It is far, far easier to win business from clients who you’ve worked with before than it is to hunt down “cold” brand new ones. So if you’re looking to grow your work, old clients should be high on your priority list. Perhaps you lost work during the COVID lockdowns, but with things almost back to full reopening your client may once again be in a position to bring in some freelancers. Even if they’re not, a little check in to keep them warm between jobs and let them know what you’ve been up to can’t do any harm. That way, when there is a new freelance opportunity that meets your skills, you’ll be the first person they think of. There’s a guide on this on our blog for anyone who’s interested in turning old clients back into new business.

Consider your freelancer brand

Before you start spending money on advertising or a lot of your precious time pitching for jobs, make sure you have your branding spot-on. Clients – especially new ones – will be more likely to hire you if your company comes across as professional, competent and it’s clear who you are and what you do. We’ve got more tips for making sure you’re giving off the right marketing messages in our article on how to brand yourself as a freelancer.

Collate customer feedback

When a client hires a freelancer – whether it’s a copywriter, a web designer or a project manager – they are placing a huge amount of trust in you. That’s especially true when work is arranged and carried out remotely, as much of it is in the freelance world, and especially post-COVID. So to get clients to pull the trigger and take you on, you need to build that trust. Having honest (and hopefully glowing) testimonials from real customers is a key way in which you can prove that you’re up to the job. Seeing your skills and attributes laid out in the words of other people offers additional assurance to potential clients that you know what you’re doing and that their money will be well spent engaging your services. Snippet quotes from happy customers are a great way to attract attention on social media too.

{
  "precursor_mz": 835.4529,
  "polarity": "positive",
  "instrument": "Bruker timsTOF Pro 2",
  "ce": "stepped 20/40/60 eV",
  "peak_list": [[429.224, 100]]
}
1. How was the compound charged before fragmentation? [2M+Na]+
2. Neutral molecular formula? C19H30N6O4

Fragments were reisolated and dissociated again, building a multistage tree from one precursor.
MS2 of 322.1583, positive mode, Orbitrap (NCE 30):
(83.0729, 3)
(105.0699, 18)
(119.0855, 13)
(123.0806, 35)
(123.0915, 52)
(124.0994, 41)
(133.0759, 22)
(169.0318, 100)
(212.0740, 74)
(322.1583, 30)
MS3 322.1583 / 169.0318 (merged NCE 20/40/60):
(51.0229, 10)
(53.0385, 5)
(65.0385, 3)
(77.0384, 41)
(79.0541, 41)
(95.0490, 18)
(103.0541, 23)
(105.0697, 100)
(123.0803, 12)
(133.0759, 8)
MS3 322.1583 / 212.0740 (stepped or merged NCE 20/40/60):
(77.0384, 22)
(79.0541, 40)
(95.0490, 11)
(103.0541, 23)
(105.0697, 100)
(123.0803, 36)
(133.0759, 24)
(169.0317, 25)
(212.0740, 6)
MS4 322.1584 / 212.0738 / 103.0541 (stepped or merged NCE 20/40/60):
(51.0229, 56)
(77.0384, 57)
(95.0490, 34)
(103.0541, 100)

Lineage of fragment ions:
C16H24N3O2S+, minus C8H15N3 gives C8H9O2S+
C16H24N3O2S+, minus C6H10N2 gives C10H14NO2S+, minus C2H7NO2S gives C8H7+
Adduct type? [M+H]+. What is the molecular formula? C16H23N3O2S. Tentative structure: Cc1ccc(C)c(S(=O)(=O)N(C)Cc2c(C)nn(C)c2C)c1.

Focus on getting more referrals

In the category of “easy wins for growing your business”, they don’t come much better than referrals. Having a new customer get in touch because you were recommended by someone else is one of the most joyful moments in freelancing. Usually they’ll have heard about you from one of your other clients, but other businesses and freelancers can also pass on referrals too. If you have a strong network of freelancer friends, they may link contacts up with you when they’re full or need cover for things like holiday or parental leave. It’s a low-effort and lucrative way to grow your business, and best of all there are things you can do to increase the likelihood of getting referrals – check out some of our tips on our blog.

Shout about your availability

If you are open to work, let people know! Shout out on your socials, send out an email blast, advertise it on your website – then start getting the jobs booked in. LinkedIn can be a great place to start as it’s full of connections who are looking for the right talent to come along.

Get properly insured

New growth means additional risk, so make sure you’re not wading into all that new business unprotected. Freelancer business insurance from Dinghy is there to reassure you and all your clients that if something goes wrong, everyone is covered. It shows that you’re a safe pair of hands, and all our policies are designed to fit in with freelance life – that means they’re flexible, low-hassle, and with no hidden surprises like admin or credit fees. Get your quick quote on our website today, and get ready to grow!

About Jack Lewis